NGC 2608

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NGC 2608
NGC 2608
NGC 2608 (2MASS near-infrared)
Observation data (J2000 epoch)
Constellation Cancer
Right ascension 08h 35m 17.3s [1]
Declination +28° 28′ 24″ [1]
Redshift 0.007122 (2135±km/s)[1]
Distance 93.0 Mly (28.5 Mpc) [2]
Apparent magnitude (V) 13.01 [1]
Type SB(s)b [1]
Apparent size (V) 2.3 × 1.4 arcmin [1]
Other designations
Arp 012, PGC 024111
See also: Galaxy, List of galaxies

NGC 2608 (also known as Arp 12) is a barred spiral galaxy located 93 million light-years away in the constellation Cancer (the Crab). It is 62,000 light-years across, and about 60% of the width of the Milky Way. It is considered a grand design spiral galaxy and is classified as SB(s)b, meaning that the galaxy's arms wind moderately (neither tightly nor loosely) around the prominent central bar. It was classified by Halton Arp (1927-) under "galaxies with split arms" in his 1966 Atlas of Peculiar Galaxies who noted that the "nucleus may be double or superposed star."[3] NGC 2608 is now considered to be a pair of interacting galaxies.[4]


  • SN 1920A was discovered by German astronomer Max Wolf (1863-1932). It peaked at magnitude 11.7 on 17 Dec 1920.[1] Its visual magnitude implies an overluminous bolometric magnitude; SN 1920A has since been classified as anomalous and is believed to be the result of "a completely different explosion mechanism."[5]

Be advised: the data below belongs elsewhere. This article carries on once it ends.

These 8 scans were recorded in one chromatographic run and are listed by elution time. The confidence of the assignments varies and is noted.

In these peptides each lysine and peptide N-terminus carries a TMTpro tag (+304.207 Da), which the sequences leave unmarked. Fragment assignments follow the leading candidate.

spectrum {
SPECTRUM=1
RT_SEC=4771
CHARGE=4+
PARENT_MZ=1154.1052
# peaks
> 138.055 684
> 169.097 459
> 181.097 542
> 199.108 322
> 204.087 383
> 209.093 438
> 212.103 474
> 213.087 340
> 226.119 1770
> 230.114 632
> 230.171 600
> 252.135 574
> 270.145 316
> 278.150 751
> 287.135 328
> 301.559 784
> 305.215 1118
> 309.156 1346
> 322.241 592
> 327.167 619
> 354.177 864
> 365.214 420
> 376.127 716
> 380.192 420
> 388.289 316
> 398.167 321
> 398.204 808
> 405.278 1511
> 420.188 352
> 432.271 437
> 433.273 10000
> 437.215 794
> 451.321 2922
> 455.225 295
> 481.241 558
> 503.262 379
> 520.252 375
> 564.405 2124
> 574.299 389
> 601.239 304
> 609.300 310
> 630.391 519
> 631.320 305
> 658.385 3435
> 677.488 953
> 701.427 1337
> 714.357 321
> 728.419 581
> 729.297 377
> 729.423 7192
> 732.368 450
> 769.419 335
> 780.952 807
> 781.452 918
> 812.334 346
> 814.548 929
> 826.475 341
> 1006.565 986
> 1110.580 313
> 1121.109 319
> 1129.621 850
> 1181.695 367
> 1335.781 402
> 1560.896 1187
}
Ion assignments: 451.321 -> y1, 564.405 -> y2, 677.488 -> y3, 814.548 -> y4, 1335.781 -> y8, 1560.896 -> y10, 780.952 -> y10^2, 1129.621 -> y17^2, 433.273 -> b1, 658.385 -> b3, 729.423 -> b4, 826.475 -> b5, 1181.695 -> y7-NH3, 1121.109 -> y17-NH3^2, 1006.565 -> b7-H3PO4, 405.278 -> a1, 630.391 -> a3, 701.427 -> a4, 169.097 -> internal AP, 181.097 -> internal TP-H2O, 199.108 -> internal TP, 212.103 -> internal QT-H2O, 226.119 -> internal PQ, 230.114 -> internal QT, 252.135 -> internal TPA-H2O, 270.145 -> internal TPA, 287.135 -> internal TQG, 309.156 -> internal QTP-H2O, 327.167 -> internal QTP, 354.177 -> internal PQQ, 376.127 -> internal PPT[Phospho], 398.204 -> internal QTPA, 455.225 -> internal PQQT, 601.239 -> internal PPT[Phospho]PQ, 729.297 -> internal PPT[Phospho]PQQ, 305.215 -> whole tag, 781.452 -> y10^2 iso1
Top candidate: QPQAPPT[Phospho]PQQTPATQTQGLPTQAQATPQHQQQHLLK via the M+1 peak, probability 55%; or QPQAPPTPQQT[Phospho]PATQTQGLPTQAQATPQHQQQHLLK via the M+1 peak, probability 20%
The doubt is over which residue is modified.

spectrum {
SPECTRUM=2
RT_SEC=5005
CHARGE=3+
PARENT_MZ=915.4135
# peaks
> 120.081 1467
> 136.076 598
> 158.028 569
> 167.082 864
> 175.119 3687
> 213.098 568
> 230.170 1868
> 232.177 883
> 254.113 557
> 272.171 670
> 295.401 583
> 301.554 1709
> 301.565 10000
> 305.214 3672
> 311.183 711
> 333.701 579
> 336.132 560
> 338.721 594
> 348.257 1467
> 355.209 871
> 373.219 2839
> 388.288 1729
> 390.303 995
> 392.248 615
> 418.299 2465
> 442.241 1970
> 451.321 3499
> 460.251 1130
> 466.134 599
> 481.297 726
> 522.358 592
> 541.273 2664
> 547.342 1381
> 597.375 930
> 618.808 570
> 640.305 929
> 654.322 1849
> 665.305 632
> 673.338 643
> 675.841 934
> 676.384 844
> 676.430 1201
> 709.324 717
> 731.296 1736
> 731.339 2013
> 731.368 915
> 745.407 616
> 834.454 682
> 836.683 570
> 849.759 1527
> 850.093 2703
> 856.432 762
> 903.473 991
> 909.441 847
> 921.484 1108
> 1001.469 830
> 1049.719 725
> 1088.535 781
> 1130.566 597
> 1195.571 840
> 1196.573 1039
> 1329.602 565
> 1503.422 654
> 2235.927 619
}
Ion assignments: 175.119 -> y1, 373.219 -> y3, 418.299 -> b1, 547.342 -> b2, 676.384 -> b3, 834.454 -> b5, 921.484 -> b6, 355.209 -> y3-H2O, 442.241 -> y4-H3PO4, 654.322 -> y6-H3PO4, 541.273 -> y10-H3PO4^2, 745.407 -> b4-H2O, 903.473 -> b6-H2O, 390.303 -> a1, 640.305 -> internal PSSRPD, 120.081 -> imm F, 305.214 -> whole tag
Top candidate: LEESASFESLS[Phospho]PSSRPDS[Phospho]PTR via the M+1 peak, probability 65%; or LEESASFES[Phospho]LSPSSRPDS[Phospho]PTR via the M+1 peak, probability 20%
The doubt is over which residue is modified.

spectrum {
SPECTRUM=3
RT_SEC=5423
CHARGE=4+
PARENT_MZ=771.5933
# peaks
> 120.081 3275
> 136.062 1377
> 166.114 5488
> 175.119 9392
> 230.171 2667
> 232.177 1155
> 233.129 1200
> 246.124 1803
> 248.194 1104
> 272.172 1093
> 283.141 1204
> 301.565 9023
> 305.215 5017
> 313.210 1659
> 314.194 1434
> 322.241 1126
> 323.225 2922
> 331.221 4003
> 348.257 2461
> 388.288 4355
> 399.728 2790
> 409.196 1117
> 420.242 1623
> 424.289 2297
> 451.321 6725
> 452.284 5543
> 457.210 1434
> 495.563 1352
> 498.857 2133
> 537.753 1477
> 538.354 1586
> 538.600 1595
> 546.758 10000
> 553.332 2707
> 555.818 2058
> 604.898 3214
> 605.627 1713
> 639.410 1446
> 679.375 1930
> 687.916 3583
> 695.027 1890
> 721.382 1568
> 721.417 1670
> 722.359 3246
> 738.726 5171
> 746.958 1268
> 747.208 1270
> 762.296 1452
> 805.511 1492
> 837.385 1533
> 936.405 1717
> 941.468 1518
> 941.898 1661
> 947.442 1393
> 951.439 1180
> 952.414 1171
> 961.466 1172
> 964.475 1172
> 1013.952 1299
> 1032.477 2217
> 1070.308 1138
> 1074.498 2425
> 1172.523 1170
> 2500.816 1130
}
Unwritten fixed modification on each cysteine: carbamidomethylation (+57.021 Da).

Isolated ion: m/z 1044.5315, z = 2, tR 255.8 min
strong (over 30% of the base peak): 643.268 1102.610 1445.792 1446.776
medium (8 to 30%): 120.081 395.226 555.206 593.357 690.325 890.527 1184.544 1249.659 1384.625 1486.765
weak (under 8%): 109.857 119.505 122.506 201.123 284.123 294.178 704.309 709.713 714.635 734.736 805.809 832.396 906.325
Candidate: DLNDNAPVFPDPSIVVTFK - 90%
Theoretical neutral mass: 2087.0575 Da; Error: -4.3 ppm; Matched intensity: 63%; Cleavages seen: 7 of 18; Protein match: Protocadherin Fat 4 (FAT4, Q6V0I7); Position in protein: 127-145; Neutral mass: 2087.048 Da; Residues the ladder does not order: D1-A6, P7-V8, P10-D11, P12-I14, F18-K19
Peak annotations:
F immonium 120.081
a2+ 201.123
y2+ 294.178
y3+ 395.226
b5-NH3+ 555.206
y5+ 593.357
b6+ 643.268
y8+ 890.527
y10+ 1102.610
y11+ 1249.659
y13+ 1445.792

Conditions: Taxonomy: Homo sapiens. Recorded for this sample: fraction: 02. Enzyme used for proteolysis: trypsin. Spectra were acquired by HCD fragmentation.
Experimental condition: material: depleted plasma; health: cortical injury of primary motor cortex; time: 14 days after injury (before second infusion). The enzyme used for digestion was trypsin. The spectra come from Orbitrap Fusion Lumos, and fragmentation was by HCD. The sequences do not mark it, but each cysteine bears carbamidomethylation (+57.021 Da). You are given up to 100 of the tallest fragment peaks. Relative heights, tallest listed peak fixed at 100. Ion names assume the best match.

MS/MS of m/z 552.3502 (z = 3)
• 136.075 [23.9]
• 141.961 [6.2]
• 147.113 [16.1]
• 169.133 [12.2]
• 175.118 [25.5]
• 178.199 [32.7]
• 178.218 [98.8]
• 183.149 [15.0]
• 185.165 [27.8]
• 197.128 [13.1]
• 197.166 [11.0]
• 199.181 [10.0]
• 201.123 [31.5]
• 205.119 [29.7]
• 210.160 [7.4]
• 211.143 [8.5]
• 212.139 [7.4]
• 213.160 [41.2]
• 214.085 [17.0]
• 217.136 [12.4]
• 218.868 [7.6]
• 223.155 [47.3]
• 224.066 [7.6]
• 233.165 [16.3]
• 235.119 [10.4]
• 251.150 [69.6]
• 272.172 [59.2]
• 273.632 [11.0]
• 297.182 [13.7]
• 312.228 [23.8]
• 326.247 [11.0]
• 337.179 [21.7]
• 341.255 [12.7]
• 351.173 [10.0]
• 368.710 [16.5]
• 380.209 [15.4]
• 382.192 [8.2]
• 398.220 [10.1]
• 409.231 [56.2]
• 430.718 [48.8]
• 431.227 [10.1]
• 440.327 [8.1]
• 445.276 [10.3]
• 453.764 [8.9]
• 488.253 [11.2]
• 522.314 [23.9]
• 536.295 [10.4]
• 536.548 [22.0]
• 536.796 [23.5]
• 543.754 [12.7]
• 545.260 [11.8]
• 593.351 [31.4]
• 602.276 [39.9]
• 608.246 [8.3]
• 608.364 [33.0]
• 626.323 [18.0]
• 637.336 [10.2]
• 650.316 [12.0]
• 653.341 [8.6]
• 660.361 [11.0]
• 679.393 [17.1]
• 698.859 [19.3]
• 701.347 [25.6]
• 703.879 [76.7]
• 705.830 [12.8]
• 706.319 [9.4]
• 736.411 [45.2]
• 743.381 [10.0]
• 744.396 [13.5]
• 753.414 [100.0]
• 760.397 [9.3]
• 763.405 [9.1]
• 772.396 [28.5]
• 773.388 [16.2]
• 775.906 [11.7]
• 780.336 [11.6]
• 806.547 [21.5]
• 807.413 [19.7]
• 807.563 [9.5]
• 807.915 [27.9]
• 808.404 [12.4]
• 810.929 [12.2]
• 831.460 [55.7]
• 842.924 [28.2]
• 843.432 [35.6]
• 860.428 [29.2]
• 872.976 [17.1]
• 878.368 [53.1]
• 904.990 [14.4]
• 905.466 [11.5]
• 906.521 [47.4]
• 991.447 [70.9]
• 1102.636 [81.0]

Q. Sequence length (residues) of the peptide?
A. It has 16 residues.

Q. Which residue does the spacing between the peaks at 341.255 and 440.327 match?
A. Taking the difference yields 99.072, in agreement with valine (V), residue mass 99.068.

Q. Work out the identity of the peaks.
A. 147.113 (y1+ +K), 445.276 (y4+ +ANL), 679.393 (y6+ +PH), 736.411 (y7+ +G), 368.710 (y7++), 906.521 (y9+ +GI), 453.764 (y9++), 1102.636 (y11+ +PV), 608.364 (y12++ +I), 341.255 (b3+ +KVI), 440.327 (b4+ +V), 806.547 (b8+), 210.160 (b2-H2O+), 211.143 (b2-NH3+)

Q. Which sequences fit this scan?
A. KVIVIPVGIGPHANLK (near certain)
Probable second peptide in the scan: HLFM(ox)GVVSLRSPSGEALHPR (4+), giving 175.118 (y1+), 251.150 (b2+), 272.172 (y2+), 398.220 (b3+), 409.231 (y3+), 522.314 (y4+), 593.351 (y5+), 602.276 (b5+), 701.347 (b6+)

1. ^ a b c d e f g h "NASA/IPAC Extragalactic Database". Results for NGC 2608. Retrieved 7 Dec 2008.
  2. ^ Seigar, Marc S. (Jul 2005). "The connection between shear and star formation in spiral galaxies". Monthly Notices of the Royal Astronomical Society: Letters. 361 (1): L20–L24. arXiv:astro-ph/0504529. Bibcode:2005MNRAS.361L..20S. doi:10.1111/j.1745-3933.2005.00056.x.
  3. ^ Halton Arp (Nov 1966). "Atlas of Peculiar Galaxies". Astrophysical Journal Supplement. 14: 1. Bibcode:1966ApJS...14....1A. doi:10.1086/190147.
  4. ^ "NGC 2608". SIMBAD. Centre de données astronomiques de Strasbourg. Retrieved 8 Dec 2008.
  5. ^ Schaefer, Bradley E.; Girard, Terrence M. (1999). "Weird Supernovae: Superluminous, Superfast and Superfaint Examples". Anni Mirabiles, A Symposium Celebrating the 90th Birthday of Dorrit Hoffleit held 7–8 March 1997 at Yale University, New Haven, CT.: 69–70. Bibcode:1999anmi.conf...69S.
  6. ^ "International Astronomical Union Circular". Supernova 2001bg in NGC 2608. Central Bureau for Astronomical Telegrams. 9 May 2001. Retrieved 8 Dec 2008.
  7. ^ "2001 Annual Report". Central Bureau of Astronomical Telegrams. 2002. Retrieved 2011-07-05.

External links[edit]

Coordinates: Sky map 08h 35m 17.3s, +28° 28′ 24″